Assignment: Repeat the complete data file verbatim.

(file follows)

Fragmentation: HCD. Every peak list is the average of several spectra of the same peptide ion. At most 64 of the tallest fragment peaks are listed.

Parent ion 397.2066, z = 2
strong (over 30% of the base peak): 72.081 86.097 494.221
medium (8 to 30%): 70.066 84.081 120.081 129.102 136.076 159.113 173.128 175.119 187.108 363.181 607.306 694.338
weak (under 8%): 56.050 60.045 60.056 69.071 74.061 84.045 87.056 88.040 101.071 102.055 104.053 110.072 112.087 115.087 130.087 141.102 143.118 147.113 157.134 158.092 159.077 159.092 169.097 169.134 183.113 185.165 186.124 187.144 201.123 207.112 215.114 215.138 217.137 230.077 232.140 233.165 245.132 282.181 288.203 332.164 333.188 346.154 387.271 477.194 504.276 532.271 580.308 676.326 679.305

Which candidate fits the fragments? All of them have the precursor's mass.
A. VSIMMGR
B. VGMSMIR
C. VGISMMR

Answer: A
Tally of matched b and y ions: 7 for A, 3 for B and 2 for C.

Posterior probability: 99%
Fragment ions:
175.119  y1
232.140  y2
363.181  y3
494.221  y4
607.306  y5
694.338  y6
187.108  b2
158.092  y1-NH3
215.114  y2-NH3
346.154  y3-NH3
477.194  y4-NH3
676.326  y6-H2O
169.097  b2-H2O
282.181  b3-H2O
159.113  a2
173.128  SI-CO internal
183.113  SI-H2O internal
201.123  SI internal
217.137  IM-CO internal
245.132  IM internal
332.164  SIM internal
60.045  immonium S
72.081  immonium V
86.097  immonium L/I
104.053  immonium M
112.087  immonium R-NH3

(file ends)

Fragmentation: HCD. Every peak list is the average of several spectra of the same peptide ion. At most 64 of the tallest fragment peaks are listed.

Parent ion 397.2066, z = 2
strong (over 30% of the base peak): 72.081 86.097 494.221
medium (8 to 30%): 70.066 84.081 120.081 129.102 136.076 159.113 173.128 175.119 187.108 363.181 607.306 694.338
weak (under 8%): 56.050 60.045 60.056 69.071 74.061 84.045 87.056 88.040 101.071 102.055 104.053 110.072 112.087 115.087 130.087 141.102 143.118 147.113 157.134 158.092 159.077 159.092 169.097 169.134 183.113 185.165 186.124 187.144 201.123 207.112 215.114 215.138 217.137 230.077 232.140 233.165 245.132 282.181 288.203 332.164 333.188 346.154 387.271 477.194 504.276 532.271 580.308 676.326 679.305

Which candidate fits the fragments? All of them have the precursor's mass.
A. VSIMMGR
B. VGMSMIR
C. VGISMMR

Answer: A
Tally of matched b and y ions: 7 for A, 3 for B and 2 for C.

Posterior probability: 99%
Fragment ions:
175.119  y1
232.140  y2
363.181  y3
494.221  y4
607.306  y5
694.338  y6
187.108  b2
158.092  y1-NH3
215.114  y2-NH3
346.154  y3-NH3
477.194  y4-NH3
676.326  y6-H2O
169.097  b2-H2O
282.181  b3-H2O
159.113  a2
173.128  SI-CO internal
183.113  SI-H2O internal
201.123  SI internal
217.137  IM-CO internal
245.132  IM internal
332.164  SIM internal
60.045  immonium S
72.081  immonium V
86.097  immonium L/I
104.053  immonium M
112.087  immonium R-NH3